Postcard from Tzfat, the antidote to Zoom

We’re much happier when we connect in person, and communities come alive when their members come together.

Tzfat. February 2018. Photo by Yaakov Lederman/Flash90.
Tzfat. February 2018. Photo by Yaakov Lederman/Flash90.
DAVID SUISSA Editor-in-Chief Tribe Media/Jewish Journal (Israeli American Council)
David Suissa
David Suissa is editor-in-chief and publisher of Tribe Media Corp and Jewish Journal. He can be reached at davids@jewishjournal.com.

If you ever wanted to experience what healthy Jewish communal life might look like post-COVID, you might want to visit the ancient, mystical city of Tzfat, high up on a hill in the northern Galilee region of Israel.

I say this for one primary reason—Tzfat reminds me what it’s like to experience life in person. It’s odd to even have to mention this, but after two years of COVID lockdowns, prolonged isolation and endless Zoom meetings, the simple notion of doing things in person has become a big deal.

Tzfat is the ultimate in-person town, the very antidote to the virtual.

The town encourages the simple art of walking. Its central attraction is the “old city,” where ancient synagogues blend in with art galleries in narrow, meandering alleyways with stone steps that can pop out of nowhere. Old stones are everywhere and come in all sizes—on the walls, on arched ceilings, on the streets.

Everyone is walking, either with a purpose or just to stroll. Many of the locals are religious Jews walking to their synagogues or going food shopping, while tourists and secular Jews will stroll through the art colony and hang out at cafes or juice bars.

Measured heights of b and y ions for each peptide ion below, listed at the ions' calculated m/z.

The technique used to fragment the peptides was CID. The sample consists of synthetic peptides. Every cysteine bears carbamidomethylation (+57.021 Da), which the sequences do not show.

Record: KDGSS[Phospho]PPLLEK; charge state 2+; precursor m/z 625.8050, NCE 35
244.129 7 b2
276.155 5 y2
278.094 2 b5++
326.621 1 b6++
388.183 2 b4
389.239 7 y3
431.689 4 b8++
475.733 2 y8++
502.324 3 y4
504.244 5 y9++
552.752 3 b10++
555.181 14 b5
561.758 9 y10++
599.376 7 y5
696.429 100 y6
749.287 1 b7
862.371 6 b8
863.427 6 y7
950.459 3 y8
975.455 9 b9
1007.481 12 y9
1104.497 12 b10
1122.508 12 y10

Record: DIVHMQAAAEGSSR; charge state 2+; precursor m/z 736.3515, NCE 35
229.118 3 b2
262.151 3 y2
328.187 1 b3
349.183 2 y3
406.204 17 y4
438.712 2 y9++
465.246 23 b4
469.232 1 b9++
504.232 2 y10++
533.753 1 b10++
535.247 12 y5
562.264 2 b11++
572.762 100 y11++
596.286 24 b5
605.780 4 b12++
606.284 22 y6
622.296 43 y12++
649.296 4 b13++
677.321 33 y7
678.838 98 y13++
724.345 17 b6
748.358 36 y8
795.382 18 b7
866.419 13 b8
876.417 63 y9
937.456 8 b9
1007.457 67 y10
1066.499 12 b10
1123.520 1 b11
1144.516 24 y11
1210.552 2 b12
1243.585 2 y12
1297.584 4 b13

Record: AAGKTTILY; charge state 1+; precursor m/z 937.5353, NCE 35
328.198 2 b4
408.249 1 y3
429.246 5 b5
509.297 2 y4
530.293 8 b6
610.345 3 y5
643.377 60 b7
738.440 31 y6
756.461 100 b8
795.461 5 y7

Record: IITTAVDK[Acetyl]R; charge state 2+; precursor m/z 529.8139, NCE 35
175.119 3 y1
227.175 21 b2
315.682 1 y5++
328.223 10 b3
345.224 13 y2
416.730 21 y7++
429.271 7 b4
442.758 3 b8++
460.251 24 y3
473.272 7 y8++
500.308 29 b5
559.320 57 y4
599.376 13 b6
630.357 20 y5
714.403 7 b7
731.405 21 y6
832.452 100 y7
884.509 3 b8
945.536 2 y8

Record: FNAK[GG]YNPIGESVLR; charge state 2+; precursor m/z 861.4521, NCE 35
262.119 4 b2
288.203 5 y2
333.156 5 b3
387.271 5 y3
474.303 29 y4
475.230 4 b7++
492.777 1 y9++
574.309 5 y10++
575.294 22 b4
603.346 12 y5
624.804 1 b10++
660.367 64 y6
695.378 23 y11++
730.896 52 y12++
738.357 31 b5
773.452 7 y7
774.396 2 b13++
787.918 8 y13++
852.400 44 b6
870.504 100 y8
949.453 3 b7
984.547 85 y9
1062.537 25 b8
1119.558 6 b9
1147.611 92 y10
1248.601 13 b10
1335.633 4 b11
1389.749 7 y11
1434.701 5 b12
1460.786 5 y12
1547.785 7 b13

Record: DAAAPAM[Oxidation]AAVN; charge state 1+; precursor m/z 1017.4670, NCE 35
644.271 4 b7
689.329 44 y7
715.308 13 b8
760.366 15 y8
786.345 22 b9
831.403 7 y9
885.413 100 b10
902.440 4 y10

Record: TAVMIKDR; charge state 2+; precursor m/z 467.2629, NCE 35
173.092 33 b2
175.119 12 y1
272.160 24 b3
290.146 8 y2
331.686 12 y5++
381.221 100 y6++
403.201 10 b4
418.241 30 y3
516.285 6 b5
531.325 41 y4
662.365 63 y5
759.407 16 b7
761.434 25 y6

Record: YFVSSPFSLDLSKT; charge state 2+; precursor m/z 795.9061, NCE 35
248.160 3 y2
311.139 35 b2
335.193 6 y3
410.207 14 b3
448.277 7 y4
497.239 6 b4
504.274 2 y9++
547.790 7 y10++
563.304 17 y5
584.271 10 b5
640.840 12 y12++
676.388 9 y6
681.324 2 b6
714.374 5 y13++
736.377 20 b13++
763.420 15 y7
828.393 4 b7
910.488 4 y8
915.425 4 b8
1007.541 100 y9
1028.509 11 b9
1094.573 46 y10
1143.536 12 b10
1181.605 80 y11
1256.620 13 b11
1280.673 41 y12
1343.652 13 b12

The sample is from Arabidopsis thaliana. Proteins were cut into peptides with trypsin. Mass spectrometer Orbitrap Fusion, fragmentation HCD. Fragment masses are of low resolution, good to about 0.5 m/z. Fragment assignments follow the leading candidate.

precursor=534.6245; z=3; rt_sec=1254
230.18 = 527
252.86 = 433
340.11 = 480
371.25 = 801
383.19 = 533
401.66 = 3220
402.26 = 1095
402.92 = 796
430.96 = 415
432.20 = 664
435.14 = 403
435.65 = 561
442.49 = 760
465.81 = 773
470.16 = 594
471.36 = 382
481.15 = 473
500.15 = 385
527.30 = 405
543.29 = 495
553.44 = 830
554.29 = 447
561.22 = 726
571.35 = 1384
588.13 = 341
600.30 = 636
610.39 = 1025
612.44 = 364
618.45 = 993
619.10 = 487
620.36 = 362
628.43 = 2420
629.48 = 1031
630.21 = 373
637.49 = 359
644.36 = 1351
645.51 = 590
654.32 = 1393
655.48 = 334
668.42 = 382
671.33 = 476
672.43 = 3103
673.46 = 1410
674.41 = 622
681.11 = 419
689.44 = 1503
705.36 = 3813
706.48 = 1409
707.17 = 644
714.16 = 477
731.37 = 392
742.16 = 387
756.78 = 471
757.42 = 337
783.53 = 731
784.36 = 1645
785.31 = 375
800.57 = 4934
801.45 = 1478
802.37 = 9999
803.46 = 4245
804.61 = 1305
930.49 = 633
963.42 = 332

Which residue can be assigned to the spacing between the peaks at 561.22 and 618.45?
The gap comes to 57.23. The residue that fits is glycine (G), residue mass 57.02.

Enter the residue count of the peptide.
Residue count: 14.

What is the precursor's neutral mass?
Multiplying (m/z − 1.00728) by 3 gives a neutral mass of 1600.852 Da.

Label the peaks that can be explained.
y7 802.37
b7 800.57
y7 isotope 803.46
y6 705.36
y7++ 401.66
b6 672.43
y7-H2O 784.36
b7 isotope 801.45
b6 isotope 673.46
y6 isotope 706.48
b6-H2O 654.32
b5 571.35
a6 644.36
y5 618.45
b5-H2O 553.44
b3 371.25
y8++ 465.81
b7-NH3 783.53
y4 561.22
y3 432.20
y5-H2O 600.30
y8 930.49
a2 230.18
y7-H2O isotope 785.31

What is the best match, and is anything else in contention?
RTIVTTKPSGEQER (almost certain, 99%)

The point is: You don’t feel a need to do anything virtual in Tzfat, because everything feels so real and so close. You can taste life.

There is nothing I’ve done in Tzfat over the past week that I would have wanted to do online. I want to go to the cafes and feel the crowds. I want to sit with others to hear a Torah class in the lobby of my bed and breakfast. I want to stroll through the art galleries and attend a ceremony for a new Torah scroll. I want to meet the healers and the rabbis and the artists in person, in real-time.

Of course, I can’t bring Tzfat with me when I return to Los Angeles. Every city is different; every city looks different. Tzfat, with its denseness and street intimacy, may be the very opposite of Los Angeles, with its expansive urban sprawl.

And yet, regardless of where we live, we will need to find ways of recreating communal intimacy if we are to thrive in a post-COVID world. The one thing we know is that communities can’t sustain themselves virtually. Yes, Jewish learning has grown exponentially thanks to the miracle of digital spaces, but learning is no substitute for human connection.

This is true individually and communally. We’re much happier when we connect with others in person, and communities come alive when their members come together.

In many ways, people have it easy in Tzfat. The town is like a magnet that beckons you to come out, walk around and feel life. In America, it’s as if our homes have become our magnets. We’re drawn to the conveniences of online living, the easy home deliveries and the comfort of doing so many things virtually.

The price we pay for this virtual life is the silent hole it leaves inside of us. We’re human, after all. The real will always be more satisfying than the virtual.

We’ll need to figure out how to sprinkle a spirit of Tzfat throughout our communities. The first step is both the hardest and the easiest—going offline.

David Suissa is editor-in-chief and publisher of Tribe Media Corp and the “Jewish Journal.” He can be reached at davids@jewishjournal.com.

This article was originally published in the Jewish Journal.

The opinions and facts presented in this article are those of the author, and neither JNS nor its partners assume any responsibility for them.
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